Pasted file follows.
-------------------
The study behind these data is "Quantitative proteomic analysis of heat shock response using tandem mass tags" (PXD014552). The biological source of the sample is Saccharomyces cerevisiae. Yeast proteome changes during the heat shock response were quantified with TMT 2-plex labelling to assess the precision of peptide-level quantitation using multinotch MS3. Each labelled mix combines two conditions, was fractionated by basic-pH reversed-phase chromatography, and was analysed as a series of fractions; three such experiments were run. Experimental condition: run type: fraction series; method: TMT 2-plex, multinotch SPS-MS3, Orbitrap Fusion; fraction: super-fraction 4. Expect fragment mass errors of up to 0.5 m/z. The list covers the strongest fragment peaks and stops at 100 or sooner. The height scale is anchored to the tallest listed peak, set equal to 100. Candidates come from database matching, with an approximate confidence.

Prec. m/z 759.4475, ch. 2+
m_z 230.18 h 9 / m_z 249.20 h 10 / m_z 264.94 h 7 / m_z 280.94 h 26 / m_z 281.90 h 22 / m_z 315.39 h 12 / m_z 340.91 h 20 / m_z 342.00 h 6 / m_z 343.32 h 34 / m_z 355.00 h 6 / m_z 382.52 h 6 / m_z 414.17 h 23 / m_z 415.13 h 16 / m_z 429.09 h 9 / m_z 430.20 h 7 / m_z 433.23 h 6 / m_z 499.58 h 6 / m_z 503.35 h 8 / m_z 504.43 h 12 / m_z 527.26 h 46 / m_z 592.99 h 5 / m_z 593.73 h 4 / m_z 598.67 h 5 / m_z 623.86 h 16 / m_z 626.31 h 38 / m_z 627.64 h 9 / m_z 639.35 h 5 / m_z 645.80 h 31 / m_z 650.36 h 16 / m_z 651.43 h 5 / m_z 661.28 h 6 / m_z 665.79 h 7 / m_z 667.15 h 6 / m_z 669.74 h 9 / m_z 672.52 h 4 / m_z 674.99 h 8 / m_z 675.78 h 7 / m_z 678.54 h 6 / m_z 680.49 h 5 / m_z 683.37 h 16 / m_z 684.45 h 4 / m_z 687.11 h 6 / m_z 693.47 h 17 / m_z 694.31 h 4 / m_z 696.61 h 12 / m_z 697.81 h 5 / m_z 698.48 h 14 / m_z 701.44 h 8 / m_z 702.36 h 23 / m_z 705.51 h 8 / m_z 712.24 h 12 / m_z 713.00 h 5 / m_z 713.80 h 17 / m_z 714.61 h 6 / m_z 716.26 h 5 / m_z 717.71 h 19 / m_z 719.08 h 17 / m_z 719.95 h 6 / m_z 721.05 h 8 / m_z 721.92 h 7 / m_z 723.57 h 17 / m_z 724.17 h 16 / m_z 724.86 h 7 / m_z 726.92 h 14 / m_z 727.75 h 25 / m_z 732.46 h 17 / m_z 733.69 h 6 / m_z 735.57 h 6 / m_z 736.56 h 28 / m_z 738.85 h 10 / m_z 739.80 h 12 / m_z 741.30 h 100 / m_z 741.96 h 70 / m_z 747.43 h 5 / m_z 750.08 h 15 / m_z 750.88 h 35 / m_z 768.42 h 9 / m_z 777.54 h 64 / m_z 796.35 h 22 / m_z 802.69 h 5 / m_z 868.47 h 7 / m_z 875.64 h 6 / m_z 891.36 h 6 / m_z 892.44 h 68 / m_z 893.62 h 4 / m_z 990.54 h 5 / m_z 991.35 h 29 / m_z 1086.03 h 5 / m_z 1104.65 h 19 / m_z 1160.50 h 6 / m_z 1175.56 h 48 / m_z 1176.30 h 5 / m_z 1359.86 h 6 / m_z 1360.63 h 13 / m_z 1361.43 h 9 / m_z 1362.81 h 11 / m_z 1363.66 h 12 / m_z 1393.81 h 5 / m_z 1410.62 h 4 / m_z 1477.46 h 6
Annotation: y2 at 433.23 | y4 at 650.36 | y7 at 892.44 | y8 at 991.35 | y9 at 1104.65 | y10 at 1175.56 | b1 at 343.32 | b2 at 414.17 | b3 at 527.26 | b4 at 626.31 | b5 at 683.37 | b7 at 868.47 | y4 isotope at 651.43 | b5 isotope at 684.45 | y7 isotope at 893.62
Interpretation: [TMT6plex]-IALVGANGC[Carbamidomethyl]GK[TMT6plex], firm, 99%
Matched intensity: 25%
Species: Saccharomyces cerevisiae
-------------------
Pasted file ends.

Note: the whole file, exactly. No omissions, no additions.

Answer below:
The study behind these data is "Quantitative proteomic analysis of heat shock response using tandem mass tags" (PXD014552). The biological source of the sample is Saccharomyces cerevisiae. Yeast proteome changes during the heat shock response were quantified with TMT 2-plex labelling to assess the precision of peptide-level quantitation using multinotch MS3. Each labelled mix combines two conditions, was fractionated by basic-pH reversed-phase chromatography, and was analysed as a series of fractions; three such experiments were run. Experimental condition: run type: fraction series; method: TMT 2-plex, multinotch SPS-MS3, Orbitrap Fusion; fraction: super-fraction 4. Expect fragment mass errors of up to 0.5 m/z. The list covers the strongest fragment peaks and stops at 100 or sooner. The height scale is anchored to the tallest listed peak, set equal to 100. Candidates come from database matching, with an approximate confidence.

Prec. m/z 759.4475, ch. 2+
m_z 230.18 h 9 / m_z 249.20 h 10 / m_z 264.94 h 7 / m_z 280.94 h 26 / m_z 281.90 h 22 / m_z 315.39 h 12 / m_z 340.91 h 20 / m_z 342.00 h 6 / m_z 343.32 h 34 / m_z 355.00 h 6 / m_z 382.52 h 6 / m_z 414.17 h 23 / m_z 415.13 h 16 / m_z 429.09 h 9 / m_z 430.20 h 7 / m_z 433.23 h 6 / m_z 499.58 h 6 / m_z 503.35 h 8 / m_z 504.43 h 12 / m_z 527.26 h 46 / m_z 592.99 h 5 / m_z 593.73 h 4 / m_z 598.67 h 5 / m_z 623.86 h 16 / m_z 626.31 h 38 / m_z 627.64 h 9 / m_z 639.35 h 5 / m_z 645.80 h 31 / m_z 650.36 h 16 / m_z 651.43 h 5 / m_z 661.28 h 6 / m_z 665.79 h 7 / m_z 667.15 h 6 / m_z 669.74 h 9 / m_z 672.52 h 4 / m_z 674.99 h 8 / m_z 675.78 h 7 / m_z 678.54 h 6 / m_z 680.49 h 5 / m_z 683.37 h 16 / m_z 684.45 h 4 / m_z 687.11 h 6 / m_z 693.47 h 17 / m_z 694.31 h 4 / m_z 696.61 h 12 / m_z 697.81 h 5 / m_z 698.48 h 14 / m_z 701.44 h 8 / m_z 702.36 h 23 / m_z 705.51 h 8 / m_z 712.24 h 12 / m_z 713.00 h 5 / m_z 713.80 h 17 / m_z 714.61 h 6 / m_z 716.26 h 5 / m_z 717.71 h 19 / m_z 719.08 h 17 / m_z 719.95 h 6 / m_z 721.05 h 8 / m_z 721.92 h 7 / m_z 723.57 h 17 / m_z 724.17 h 16 / m_z 724.86 h 7 / m_z 726.92 h 14 / m_z 727.75 h 25 / m_z 732.46 h 17 / m_z 733.69 h 6 / m_z 735.57 h 6 / m_z 736.56 h 28 / m_z 738.85 h 10 / m_z 739.80 h 12 / m_z 741.30 h 100 / m_z 741.96 h 70 / m_z 747.43 h 5 / m_z 750.08 h 15 / m_z 750.88 h 35 / m_z 768.42 h 9 / m_z 777.54 h 64 / m_z 796.35 h 22 / m_z 802.69 h 5 / m_z 868.47 h 7 / m_z 875.64 h 6 / m_z 891.36 h 6 / m_z 892.44 h 68 / m_z 893.62 h 4 / m_z 990.54 h 5 / m_z 991.35 h 29 / m_z 1086.03 h 5 / m_z 1104.65 h 19 / m_z 1160.50 h 6 / m_z 1175.56 h 48 / m_z 1176.30 h 5 / m_z 1359.86 h 6 / m_z 1360.63 h 13 / m_z 1361.43 h 9 / m_z 1362.81 h 11 / m_z 1363.66 h 12 / m_z 1393.81 h 5 / m_z 1410.62 h 4 / m_z 1477.46 h 6
Annotation: y2 at 433.23 | y4 at 650.36 | y7 at 892.44 | y8 at 991.35 | y9 at 1104.65 | y10 at 1175.56 | b1 at 343.32 | b2 at 414.17 | b3 at 527.26 | b4 at 626.31 | b5 at 683.37 | b7 at 868.47 | y4 isotope at 651.43 | b5 isotope at 684.45 | y7 isotope at 893.62
Interpretation: [TMT6plex]-IALVGANGC[Carbamidomethyl]GK[TMT6plex], firm, 99%
Matched intensity: 25%
Species: Saccharomyces cerevisiae